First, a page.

Honk's $1.00 filed for Chapter 11 bankruptcy in January 2013, with $4.2 million in debt and $1.7 million in assets. That type of bankruptcy filing was intented to protect Honk's from creditors while it got its fiscal house in order.
By March of this year, the chain that Darrell Cox and wife Sharolyn started in 1989 had downsized to six stores and about 40 employees. It had closed three stores in Idaho, four in Utah and one in Oregon and moved or temporarily closed two local stores.
"It's a tough go," Cox told the Statesman then. But Honk's was hanging on.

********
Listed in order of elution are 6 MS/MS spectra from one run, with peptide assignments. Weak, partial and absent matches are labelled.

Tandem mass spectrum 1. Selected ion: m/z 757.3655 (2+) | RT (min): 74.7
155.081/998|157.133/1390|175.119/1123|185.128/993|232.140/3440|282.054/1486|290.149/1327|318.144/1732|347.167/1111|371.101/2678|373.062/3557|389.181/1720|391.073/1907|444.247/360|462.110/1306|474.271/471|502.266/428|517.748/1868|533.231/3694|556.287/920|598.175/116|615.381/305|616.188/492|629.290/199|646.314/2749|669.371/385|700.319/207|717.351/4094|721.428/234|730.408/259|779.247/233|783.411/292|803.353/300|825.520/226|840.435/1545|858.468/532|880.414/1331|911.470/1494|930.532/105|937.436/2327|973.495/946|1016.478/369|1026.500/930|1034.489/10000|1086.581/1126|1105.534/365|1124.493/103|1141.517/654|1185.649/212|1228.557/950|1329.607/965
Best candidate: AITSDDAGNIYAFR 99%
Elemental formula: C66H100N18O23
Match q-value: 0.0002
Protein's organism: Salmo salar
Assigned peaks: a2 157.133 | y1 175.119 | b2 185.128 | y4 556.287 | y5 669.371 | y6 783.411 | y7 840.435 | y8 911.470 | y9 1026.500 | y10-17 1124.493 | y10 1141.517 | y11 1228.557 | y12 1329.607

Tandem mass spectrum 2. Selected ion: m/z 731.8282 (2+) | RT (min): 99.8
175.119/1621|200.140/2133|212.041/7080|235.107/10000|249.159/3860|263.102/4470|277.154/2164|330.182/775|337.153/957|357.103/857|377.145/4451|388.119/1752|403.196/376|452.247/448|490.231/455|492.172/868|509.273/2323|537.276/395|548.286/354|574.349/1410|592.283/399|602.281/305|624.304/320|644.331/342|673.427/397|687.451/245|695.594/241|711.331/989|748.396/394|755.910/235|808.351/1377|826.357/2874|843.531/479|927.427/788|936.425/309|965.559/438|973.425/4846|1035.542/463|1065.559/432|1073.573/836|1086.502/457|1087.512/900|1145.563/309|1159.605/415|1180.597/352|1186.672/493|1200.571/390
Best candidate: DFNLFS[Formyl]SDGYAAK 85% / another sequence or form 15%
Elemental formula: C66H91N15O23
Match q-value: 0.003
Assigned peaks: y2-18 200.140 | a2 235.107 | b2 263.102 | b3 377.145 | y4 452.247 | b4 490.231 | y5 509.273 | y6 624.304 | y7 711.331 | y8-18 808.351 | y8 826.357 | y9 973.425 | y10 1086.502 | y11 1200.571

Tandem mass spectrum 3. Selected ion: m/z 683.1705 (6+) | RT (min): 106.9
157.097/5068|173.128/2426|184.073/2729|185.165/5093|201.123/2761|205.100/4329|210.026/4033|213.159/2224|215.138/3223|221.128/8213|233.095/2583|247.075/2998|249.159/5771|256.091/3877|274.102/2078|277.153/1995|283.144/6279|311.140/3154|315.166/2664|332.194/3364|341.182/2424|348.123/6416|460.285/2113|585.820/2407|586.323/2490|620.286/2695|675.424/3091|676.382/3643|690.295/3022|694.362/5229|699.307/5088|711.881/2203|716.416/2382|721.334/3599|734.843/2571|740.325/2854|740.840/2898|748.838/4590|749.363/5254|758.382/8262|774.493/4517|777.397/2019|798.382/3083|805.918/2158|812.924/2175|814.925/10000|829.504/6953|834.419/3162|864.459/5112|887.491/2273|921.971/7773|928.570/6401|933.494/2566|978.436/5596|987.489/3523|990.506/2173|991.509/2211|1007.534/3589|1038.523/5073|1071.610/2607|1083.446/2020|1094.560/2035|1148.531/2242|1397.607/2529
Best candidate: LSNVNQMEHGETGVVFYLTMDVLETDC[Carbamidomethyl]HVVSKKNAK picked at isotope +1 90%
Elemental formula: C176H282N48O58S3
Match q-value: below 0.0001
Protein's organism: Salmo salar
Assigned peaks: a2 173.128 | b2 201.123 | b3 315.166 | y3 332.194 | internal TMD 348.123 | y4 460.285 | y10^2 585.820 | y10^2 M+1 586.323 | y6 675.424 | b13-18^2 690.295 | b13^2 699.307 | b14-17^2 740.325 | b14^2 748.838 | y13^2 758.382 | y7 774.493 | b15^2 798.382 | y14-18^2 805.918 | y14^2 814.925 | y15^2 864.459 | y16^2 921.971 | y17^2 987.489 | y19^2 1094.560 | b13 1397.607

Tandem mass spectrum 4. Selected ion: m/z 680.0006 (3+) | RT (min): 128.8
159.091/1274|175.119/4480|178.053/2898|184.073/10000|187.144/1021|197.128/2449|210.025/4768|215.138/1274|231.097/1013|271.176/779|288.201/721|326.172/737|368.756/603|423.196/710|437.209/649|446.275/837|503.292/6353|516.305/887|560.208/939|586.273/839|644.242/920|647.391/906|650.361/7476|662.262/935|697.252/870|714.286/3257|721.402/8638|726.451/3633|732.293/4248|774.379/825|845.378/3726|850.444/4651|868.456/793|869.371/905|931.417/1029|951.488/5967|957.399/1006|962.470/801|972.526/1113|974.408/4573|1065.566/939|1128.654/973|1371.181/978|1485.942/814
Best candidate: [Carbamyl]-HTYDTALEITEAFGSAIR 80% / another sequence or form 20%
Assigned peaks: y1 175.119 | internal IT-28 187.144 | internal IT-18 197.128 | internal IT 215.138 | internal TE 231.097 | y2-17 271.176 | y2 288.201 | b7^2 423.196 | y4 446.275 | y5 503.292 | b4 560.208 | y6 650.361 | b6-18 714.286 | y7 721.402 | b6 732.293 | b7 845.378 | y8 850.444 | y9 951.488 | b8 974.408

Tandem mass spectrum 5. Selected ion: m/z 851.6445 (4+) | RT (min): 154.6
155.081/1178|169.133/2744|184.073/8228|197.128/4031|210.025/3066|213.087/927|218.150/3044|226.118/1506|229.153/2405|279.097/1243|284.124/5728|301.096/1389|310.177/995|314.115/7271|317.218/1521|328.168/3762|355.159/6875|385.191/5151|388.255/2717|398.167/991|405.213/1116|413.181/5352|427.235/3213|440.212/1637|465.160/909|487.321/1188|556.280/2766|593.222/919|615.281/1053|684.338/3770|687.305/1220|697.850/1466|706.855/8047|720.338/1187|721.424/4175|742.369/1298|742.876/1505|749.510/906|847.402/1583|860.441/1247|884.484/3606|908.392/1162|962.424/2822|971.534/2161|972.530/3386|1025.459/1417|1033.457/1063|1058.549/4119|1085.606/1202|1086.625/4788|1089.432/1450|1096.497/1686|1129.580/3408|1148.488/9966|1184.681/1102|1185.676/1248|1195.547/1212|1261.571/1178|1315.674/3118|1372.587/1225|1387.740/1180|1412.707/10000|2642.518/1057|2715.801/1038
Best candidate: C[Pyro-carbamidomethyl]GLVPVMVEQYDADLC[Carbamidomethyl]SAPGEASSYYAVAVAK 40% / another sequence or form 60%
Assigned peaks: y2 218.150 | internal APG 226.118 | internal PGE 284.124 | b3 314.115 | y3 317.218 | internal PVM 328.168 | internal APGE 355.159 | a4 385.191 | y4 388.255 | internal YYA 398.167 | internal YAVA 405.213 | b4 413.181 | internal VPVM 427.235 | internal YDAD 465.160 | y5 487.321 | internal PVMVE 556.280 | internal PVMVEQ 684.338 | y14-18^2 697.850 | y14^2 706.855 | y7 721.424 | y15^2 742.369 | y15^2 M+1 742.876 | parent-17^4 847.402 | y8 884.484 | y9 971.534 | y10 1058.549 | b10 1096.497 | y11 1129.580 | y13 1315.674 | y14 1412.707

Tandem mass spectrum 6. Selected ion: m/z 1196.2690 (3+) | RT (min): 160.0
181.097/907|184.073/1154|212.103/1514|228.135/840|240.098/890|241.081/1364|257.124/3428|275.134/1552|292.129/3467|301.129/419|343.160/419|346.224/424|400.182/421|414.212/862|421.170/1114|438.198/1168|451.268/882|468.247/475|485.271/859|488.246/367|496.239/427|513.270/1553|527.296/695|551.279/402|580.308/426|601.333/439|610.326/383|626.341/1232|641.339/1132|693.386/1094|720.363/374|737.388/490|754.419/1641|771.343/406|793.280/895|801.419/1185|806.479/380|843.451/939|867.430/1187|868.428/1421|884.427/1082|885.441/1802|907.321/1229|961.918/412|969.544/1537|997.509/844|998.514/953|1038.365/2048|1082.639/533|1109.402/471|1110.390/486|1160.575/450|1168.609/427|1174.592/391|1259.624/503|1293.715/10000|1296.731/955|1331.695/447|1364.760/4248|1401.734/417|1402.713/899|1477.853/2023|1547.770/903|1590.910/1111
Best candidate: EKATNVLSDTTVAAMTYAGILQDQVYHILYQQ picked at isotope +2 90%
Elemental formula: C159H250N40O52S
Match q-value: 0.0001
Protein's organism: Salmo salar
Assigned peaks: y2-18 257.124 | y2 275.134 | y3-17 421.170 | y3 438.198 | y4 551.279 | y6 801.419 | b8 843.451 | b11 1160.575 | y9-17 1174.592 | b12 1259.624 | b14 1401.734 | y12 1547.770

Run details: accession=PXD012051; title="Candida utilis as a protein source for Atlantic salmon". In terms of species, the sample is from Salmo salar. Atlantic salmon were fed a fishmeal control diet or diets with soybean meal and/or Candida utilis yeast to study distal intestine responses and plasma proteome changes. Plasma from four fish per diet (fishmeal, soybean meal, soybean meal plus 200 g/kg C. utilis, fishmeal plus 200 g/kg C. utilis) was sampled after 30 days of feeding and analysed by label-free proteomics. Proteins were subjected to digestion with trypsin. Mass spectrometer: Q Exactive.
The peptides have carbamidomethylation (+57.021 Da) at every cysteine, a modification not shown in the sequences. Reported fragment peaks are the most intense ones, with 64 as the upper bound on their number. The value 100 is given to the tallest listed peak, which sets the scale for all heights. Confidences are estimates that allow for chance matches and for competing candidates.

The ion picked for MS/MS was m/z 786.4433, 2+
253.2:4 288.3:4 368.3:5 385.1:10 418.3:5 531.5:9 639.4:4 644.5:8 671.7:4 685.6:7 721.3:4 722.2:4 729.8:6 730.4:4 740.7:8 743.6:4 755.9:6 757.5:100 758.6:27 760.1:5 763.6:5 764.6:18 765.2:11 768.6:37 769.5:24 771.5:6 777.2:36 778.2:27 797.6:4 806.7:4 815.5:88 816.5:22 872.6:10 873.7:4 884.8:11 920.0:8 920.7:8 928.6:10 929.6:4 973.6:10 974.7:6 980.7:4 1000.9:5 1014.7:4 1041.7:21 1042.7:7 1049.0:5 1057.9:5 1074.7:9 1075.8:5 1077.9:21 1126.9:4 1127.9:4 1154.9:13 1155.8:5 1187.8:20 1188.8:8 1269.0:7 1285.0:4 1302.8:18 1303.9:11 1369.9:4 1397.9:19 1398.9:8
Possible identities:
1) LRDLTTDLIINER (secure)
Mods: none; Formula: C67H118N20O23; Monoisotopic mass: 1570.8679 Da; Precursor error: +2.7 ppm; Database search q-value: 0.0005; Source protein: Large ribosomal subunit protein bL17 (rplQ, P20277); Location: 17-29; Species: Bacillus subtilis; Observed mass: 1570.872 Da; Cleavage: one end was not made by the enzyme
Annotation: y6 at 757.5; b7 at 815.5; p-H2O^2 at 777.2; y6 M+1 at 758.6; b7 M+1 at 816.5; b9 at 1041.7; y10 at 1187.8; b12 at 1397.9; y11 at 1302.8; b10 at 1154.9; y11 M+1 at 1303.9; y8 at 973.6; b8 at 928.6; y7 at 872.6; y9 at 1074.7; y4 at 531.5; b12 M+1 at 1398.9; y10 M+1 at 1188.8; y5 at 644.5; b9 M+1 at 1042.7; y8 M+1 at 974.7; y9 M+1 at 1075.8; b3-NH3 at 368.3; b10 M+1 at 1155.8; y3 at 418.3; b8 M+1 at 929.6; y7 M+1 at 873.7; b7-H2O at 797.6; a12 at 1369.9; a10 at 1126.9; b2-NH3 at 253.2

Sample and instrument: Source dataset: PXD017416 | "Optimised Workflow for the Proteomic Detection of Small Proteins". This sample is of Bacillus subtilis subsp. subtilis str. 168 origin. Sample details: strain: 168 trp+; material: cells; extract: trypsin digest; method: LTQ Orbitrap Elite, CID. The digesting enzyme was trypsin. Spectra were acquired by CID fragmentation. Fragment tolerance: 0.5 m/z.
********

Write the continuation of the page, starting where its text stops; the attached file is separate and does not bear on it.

Three months ago, Honk's gave up. The company told federal bankruptcy judge Terry L. Myers that it hadn't been able to rebuild its business and follow through with the original bankruptcy plan.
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In addition to shutting down its remaining five stores in Boise; Caldwell; Nampa; Elko, Nev.; and Provo, Utah, Honk's also laid off its employees and handed over its equipment and store inventory to its lender, Bank of the Cascades, according to court filings.
Cox said in March that it was difficult to keep prices at $1 with inflation and rising fuel costs.
"It was great for 10 years and just gradually started to decline for us," he said.
An attorney for Honk's said in July that Honk's management had not responded to requests for comment.
Audrey Dutton: 377-6448, Twitter: @IDS_Audrey